- avoiding server-browser round-trips to modify one HTML element
- it is easier to keep the server side stateless if you maintain the state in the browser
We will look at an example with React
To display the HTML, a few steps are needed:
It displays the HTML delivered directly by the server.
With AngularJS, if inline expression are used, the user can see the following for a few milliseconds:
before AngularJS replaces this expression with its computed value.
If the application needs to display some data from the server, it must first request it with Ajax. The data is displayed only after being received by the browser.
(to make the flicker more visible, I introduced a latency of 500 ms to simulate a slow backend)
The user experience is not optimal. The application flickers at each step, as the DOM is changed several times in a few seconds.
Avoiding the flicker effect
On the client side
In the browser, we can mitigate the flicker effect. Some applications show a spinner as long as the page is not ready to be shown. The not-yet-completed DOM is hidden before being shown in one final step.
For example, AngularJS provides the ng-cloak directive. With this directive, AngularJS can hide the HTML as long as it is not ready.
Welcome back to server side rendering
Instead of rendering everything in the browser, it is also possible to first render the page on the server side, serve it when ready, and when updating it on the client side when necessary.
From example, React can render a UI component without any browser with React.renderComponentToString.
And what about the JVM?
In Java, there are a few projects that can save us:
As a proof of concept, I implemented a little play application that uses these projects to pre-render a React component on the server side.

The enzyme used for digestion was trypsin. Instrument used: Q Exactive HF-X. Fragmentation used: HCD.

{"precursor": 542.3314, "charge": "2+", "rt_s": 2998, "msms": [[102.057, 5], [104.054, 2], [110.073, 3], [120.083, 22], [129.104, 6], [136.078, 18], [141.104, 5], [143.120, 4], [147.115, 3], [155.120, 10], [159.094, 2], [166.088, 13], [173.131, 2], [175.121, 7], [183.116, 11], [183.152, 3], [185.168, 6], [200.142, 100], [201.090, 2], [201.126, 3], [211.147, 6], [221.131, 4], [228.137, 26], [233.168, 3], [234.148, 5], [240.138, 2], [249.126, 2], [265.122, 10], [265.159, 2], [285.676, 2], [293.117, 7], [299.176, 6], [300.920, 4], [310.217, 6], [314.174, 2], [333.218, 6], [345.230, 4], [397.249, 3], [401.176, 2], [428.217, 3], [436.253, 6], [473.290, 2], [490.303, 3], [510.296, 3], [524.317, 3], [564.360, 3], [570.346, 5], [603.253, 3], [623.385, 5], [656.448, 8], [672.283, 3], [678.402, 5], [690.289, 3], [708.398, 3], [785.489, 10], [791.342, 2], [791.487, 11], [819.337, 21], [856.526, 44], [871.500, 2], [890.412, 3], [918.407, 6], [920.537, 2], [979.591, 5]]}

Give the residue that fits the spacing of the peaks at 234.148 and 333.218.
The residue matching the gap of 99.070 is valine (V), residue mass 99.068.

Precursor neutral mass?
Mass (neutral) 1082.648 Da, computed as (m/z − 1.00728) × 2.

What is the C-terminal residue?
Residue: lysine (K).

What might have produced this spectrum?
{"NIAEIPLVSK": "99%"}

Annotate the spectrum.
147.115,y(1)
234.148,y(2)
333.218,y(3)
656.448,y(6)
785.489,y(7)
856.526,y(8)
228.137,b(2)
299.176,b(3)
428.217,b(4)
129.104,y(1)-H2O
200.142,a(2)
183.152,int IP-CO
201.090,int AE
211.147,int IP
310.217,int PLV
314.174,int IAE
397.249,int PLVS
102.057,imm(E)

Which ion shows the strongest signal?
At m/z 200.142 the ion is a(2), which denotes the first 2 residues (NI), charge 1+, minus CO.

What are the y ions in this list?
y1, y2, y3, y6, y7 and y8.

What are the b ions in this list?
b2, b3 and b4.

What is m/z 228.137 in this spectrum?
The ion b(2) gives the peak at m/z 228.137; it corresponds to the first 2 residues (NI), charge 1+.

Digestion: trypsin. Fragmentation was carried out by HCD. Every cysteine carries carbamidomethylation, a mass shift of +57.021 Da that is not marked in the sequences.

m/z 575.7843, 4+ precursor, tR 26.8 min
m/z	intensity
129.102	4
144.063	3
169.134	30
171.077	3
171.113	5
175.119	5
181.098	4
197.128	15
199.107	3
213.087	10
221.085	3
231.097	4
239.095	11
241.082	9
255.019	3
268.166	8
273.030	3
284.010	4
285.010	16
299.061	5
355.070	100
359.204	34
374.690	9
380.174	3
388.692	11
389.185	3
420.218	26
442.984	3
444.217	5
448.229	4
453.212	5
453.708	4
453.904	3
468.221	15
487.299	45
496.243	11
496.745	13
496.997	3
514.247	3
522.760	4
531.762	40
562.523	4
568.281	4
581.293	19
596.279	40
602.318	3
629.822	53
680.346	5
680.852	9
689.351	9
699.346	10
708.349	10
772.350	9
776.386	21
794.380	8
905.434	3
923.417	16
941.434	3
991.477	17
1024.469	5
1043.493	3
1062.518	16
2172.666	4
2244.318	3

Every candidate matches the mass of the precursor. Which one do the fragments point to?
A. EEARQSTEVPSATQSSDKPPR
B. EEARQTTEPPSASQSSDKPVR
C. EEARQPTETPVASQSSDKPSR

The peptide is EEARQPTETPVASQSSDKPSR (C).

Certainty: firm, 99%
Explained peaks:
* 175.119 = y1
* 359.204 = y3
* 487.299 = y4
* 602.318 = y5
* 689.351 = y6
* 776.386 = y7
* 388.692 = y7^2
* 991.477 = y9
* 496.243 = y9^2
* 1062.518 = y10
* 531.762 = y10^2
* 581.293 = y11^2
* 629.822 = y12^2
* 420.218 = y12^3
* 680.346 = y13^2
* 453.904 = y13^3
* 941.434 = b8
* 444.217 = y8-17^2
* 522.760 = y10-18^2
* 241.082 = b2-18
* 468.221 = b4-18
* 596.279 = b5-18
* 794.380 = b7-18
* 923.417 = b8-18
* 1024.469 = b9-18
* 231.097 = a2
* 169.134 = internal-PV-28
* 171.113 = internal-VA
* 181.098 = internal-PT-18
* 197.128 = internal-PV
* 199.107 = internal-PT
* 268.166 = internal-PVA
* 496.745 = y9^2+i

We receive the data from the database:
The result is send to the browser
complete controller code:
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serverside.js uses the node.js modules API to render our main component (CommentBox).
It then loads the data given as first parameter in the controller
It renders the CommentBox component to a String and output it to console.log so that the Scala controller can receive the result with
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Drawback with server side rendering
The drawback with pre-rendering the page on the server side is that we have to wait to have all the data before sending the page. In the sample application, I introduced a latency when requesting the data to simulate a slow database.
The browser must also wait long before getting any HTML. The following diagram shows that the application (deployed on Heroku) needs more than one second to deliver the page!
Can we optimize more?
We can optimize this version by sending the first bytes of the HTML page before having any data. When the data is there, we can send the rest of the page.
To implement this, I used the Facebook’s BigPipe concept as presented in the talk “Building composable, streaming, testable Play apps” from Yevgeniy Brikman
Integrate Play and trireme
It would be easier if trireme would use a FileSystem object, but this API is only available from Java 7.
To wordaround this, I configured the SBT Universal plugin to deploy the public assets to the file system:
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This proof of concept shows that it is already possible to achieve that. And I guess it will be even easier in the future.
If you need more information, the code is available on github.